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Originally posted by wisper
The seperation of the boulders/rocks if it was a probe? there wouldn't be so much seperation i guess.

How is that effect supposed to show anything new?

If it wasn't there in the original image, then it was "invented" by the effect, if it was already there it's so exaggerated that I don't understand a thing of that's supposed to do.



posted on Aug, 15 2011 @ 08:16 PM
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Originally posted by wisperNot a filter an effect added to the image, there is boulders there but also tall objects surrounding the boulders.
Tall objects? How can you say that based on some effect that plays with the pixels from the image?

There's no filter or effect that can show any thing like that.



posted on Aug, 15 2011 @ 08:19 PM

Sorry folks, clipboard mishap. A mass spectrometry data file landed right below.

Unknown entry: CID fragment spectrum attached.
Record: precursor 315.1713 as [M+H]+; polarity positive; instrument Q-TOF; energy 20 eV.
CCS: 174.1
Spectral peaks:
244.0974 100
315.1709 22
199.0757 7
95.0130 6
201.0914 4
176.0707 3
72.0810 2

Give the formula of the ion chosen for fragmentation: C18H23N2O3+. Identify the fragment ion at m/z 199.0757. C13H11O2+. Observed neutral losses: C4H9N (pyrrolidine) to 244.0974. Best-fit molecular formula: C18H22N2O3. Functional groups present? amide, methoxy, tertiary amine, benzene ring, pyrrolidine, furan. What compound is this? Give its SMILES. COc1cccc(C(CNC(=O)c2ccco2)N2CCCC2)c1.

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Originally posted by ArMaP

Originally posted by wisper
The seperation of the boulders/rocks if it was a probe? there wouldn't be so much seperation i guess.

How is that effect supposed to show anything new?

If it wasn't there in the original image, then it was "invented" by the effect, if it was already there it's so exaggerated that I don't understand a thing of that's supposed to do.


The effect shows land mass between what we perceive as an entire object. the effect doesn't invent it highlights what already is there.
edit on 15-8-2011 by wisper because: (no reason given)

edit on 15-8-2011 by wisper because: (no reason given)



posted on Aug, 15 2011 @ 08:21 PM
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Originally posted by ArMaP

Originally posted by wisperNot a filter an effect added to the image, there is boulders there but also tall objects surrounding the boulders.
Tall objects? How can you say that based on some effect that plays with the pixels from the image?

There's no filter or effect that can show any thing like that.


by the shadow before the effect is added, the effect creates a dark block surrounding the image.